How to account for VAT if you make supplies to your customers, and you pay certain costs that you pass on when you invoice them.
When you make payments on behalf of your customers, for goods or services received and used by them, you might be able to treat these payments as ‘disbursements’ for VAT purposes. This means that you:
- don’t charge VAT on them when you invoice your customer
- can’t claim back any VAT on them.
This guide explains when you should charge VAT on the costs and expenses you pass to your customers
payments like these can be treated as disbursements
Disbursements: costs to exclude from VAT calculations
A payment made to suppliers on behalf of your customers is called a ‘disbursement’ if you pass the cost on to your customers when you invoice them.
You might be able to leave out these payments from your VAT calculations because it’s the customer, not you, who buys and receives the goods or services; you’re just acting as their agent.
To treat a payment as a disbursement all of the following must apply:
1. you paid the supplier on your customer’s behalf and acted as the agent of your customer
2. your customer received, used or had the benefit of the goods or services you paid for on their behalf
3. it was your customer’s responsibility to pay for the goods or services, not yours
4. you had permission from your customer to make the payment
5. your customer knew that the goods or services were from another supplier, not from you
6. you show the costs separately on your invoice
7. you pass on the exact amount of each cost to your customer when you invoice them
8. the goods and services you paid for are in addition to the cost of your own services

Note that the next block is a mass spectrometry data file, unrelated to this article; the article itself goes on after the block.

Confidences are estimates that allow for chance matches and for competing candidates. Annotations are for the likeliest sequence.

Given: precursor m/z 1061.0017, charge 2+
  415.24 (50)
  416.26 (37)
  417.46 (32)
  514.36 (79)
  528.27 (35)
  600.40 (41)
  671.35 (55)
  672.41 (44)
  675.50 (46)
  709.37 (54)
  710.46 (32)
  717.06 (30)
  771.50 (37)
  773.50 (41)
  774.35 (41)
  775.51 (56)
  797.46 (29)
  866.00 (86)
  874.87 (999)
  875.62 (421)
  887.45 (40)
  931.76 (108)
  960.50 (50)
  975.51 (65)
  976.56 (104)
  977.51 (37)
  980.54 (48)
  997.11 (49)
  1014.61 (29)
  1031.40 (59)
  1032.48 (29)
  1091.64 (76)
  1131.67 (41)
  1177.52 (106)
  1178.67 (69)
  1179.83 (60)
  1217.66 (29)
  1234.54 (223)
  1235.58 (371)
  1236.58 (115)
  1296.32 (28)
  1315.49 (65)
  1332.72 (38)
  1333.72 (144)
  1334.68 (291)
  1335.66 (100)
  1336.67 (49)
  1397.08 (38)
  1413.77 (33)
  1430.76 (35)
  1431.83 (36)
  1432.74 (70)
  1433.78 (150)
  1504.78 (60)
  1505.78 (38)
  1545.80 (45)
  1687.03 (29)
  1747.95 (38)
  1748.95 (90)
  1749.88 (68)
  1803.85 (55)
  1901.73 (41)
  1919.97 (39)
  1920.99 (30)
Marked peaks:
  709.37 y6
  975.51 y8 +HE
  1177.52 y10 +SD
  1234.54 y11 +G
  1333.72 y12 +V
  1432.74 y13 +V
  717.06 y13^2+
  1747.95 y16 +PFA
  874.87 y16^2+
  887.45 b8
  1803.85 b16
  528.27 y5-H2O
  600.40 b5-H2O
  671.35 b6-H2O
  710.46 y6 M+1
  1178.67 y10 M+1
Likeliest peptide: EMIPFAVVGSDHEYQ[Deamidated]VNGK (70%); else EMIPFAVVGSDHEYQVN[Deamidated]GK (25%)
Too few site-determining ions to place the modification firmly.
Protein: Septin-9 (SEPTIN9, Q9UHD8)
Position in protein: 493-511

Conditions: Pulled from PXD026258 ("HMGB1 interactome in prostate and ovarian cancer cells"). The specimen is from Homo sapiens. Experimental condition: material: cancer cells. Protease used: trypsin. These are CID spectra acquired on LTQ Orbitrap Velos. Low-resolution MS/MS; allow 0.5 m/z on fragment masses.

It’s usually only an advantage to treat a payment as a disbursement if the supplier didn’t charge VAT on it, or if your customer can’t reclaim the VAT.
What isn’t a disbursement
There are many incidental costs your business might incur that must be included in VAT calculations when you invoice customers. These include item
s like travelling expenses and your own postage and delivery costs.
Costs that your business incurs itself when supplying goods or services to customers are not disbursements for VAT. It’s you who buys the goods or services for use in your own business.
It’s up to you whether or not you itemise costs like these on your invoices. If you do show them separately when you invoice your customers they’re known as ‘recharges’, and not disbursements. You’ll have to charge VAT on them whether you paid any VAT or not.
Some examples of costs that could be recharges but are not disbursements include:
an airline ticket that you buy to visit a client or to travel to a job, if you recharge the cost to your client you must charge VAT because the flight was for you, not for the client
postage costs you incur when you send letters to your customers, these are normal business costs and you must add VAT if you recharge them
a bank transfer fee paid when transferring money from your business account to a client’s account - even though the bank’s fee is exempt from VAT, if you recharge the fee you must charge VAT, because it was for a service provided to your business and not to your customer
Showing disbursements and recharges on your invoices
If you exclude disbursements from the VAT calculations you must itemise them separately on your VAT invoices.